Laboratory studies revealed mild lymphopenia, negative C-reactive protein, elevated erythrocyte sedimentation rate (ESR) (89 mm/hour) and positive anti-nuclear antibodies (ANA) (1/1000, speckled pattern). Muscle enzymes (creatine kinase, lactate dehydrogenase, aldolase and myoglobin) and further immunologic results were normal. Microbiological exams were all negative. Echocardiography and bronchoscopy were normal and both bronchoalveolar and bronchial lavage fluids were negative for malignant cells and microbiologic testing. No antibiotics were prescribed. Pulmonary function tests (PFT) showed a mild obstructive ventilatory defect which, again with the imaging changes, was attributed to PT sequelae.
Constitutive symptoms, joint involvement and analytic results raised the suspicion of a connective tissue disease (CTD), still undifferentiated, and the patient was started on oral prednisone (40mg daily) with clinical improvement. Two weeks after being discharged, she was observed at the outpatient clinic. She complained of fatigue and developed a severe and predominantly proximal muscle weakness, as well as solid dysphagia. Serum levels of muscle enzymes remained normal. Electromyography was normal, cerebral magnetic resonance imaging was not compatible with demyelinating disease and deltoid muscle biopsy presented non-inflammatory changes and suggested a glucocorticoid-induced myopathy (GIM). Prednisone was tapered and subsequent clinical improvement on muscle strength supported the diagnosis of GIM; the patient continued tapering prednisone.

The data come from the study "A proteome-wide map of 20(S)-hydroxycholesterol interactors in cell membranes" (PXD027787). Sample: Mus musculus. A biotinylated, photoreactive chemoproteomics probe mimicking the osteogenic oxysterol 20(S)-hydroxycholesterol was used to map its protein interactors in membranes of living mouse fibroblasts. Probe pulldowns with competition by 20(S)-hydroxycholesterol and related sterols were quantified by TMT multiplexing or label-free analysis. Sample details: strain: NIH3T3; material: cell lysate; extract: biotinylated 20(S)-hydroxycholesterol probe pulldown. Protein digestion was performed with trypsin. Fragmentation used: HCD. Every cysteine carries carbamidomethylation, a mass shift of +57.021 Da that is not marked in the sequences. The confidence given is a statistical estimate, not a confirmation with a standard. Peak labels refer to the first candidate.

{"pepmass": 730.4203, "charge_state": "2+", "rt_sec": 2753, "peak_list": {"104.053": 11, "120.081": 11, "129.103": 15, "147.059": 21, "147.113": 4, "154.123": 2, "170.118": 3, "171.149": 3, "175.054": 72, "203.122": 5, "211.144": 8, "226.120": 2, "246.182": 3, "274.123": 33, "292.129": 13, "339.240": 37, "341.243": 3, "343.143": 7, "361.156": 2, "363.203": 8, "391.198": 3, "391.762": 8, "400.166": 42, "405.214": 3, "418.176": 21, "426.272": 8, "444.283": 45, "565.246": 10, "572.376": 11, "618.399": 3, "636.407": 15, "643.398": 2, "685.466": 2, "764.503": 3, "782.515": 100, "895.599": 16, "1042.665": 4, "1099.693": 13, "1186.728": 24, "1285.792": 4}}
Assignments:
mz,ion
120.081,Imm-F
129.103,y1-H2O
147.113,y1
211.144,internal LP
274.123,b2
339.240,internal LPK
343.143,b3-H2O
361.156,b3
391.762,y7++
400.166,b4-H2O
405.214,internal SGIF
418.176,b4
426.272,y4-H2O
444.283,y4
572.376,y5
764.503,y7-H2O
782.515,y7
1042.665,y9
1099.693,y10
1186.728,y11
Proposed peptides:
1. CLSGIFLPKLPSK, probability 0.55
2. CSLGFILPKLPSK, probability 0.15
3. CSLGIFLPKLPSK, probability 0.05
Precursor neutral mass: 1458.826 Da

Three months later, a heliotrope rash appeared (Figure 2) and the diagnosis of dermatomyositis (DM) with interstitial lung disease (ILD) was established, as well as its amyopathic subtype. The patient was started on oral prednisone (1mg/kg/day) and oral azathioprine (1.5mg/kg/day). Cancer screening was negative.
One month after the diagnosis of amyopathic DM (ADM), the patient was readmitted for syncope. Pulmonary CT scan showed a marked worsening of structural changes and a spontaneous pneumomediastinum (Figure 3). Azathioprine was switched to cyclophosphamide (CPA) and a first intravenous pulse (0.6g/m2) was given. A slight decrease of the pneumomediastinum was documented by additional CT scans. The patient remained clinically stable and was discharged; a next IV pulse of CPA was programmed within one month. Two weeks after the second pulse of CPA, the patient was readmitted for a larger spontaneous pneumomediastinum, with cervical subcutaneous emphysema, that clinically improved after supplemental oxygen and absolute resting.
After 12 monthly pulses of CPA, the patient was able to perform her daily life activities without supplemental oxygen. The control CT scan showed a similar degree of pulmonary fibrosis, no worsening of structural changes related to ILD and no pneumomediastinum. The patient performed a six-minute walk test without significant desaturation.